Children are allowed to smoke cigarettes and cigars for the duration of the festival, but need to pack the smokes away when the festival is over. 

As you can probably see from the images, they certainly enjoy it. 

These days, the Funkensonntag is a cattle festival held in October — the only such event in Switzerland (and possibly elsewhere as well) where children are allowed to smoke.

Nobody actually knows how this custom originated or why it is still allowed, but it is probably one of the weirdest. 

Children in Appenzell in traditional clothing (presumably waiting to light up). Photo: FABRICE COFFRINI / AFP

Eis-Zwei-Geissebei, St. Gallen

Most people in Switzerland eat sausages, not toss them out the window.

Except in Rapperswill, canton St. Gallen, where the sausage-tossing is an actual tradition, believed to date back to the siege and destruction of the town on February 24th,1350.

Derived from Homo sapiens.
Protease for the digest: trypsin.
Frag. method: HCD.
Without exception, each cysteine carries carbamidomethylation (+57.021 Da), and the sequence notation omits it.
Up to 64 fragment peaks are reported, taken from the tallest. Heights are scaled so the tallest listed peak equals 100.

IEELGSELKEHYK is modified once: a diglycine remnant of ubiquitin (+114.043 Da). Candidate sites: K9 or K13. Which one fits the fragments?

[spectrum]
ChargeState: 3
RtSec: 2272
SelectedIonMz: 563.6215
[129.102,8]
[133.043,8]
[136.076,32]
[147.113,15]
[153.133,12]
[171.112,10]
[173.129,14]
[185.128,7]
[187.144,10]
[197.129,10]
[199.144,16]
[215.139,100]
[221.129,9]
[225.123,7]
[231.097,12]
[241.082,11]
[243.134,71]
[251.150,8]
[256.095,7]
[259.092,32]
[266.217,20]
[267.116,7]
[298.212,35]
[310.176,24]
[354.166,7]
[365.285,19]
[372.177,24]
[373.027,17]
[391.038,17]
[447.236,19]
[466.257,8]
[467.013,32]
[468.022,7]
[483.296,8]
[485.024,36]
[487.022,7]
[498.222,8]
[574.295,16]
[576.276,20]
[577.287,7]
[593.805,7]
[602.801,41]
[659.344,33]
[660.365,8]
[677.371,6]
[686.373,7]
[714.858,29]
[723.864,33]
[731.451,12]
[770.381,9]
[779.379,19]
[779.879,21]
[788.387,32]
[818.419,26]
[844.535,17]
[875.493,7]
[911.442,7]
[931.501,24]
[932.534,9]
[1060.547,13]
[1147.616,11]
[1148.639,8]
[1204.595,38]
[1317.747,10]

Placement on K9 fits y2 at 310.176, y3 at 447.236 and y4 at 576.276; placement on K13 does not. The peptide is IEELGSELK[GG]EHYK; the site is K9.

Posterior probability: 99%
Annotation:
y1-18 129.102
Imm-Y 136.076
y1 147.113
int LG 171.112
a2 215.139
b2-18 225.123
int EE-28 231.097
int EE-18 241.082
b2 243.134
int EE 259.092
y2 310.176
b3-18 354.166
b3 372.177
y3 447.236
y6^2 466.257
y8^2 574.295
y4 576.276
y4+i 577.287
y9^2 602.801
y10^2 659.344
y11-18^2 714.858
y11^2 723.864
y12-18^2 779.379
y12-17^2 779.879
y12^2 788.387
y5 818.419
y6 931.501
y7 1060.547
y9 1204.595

Basically, each year on that day the windows of the town hall open and a council member asks “Sind alli mini Buebe doo?” (Are all my boys here?).

Hundreds of expectant children gathered in front of the building shout back “Ja! Eis, zwei, Geissebei!“(Yes, one, two, goat-leg), after which sausages and other foods are tossed out of the window.

We don’t know whether the children then light up their cigarettes or get their guns and go shooting.

There you have it — five truly weird Swiss traditions you should know about (though you may wish you didn’t).

READ MORE: Eight unwritten rules that explain how Switzerland works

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LIVING IN SWITZERLAND

How employees in Switzerland can take more holidays in 2023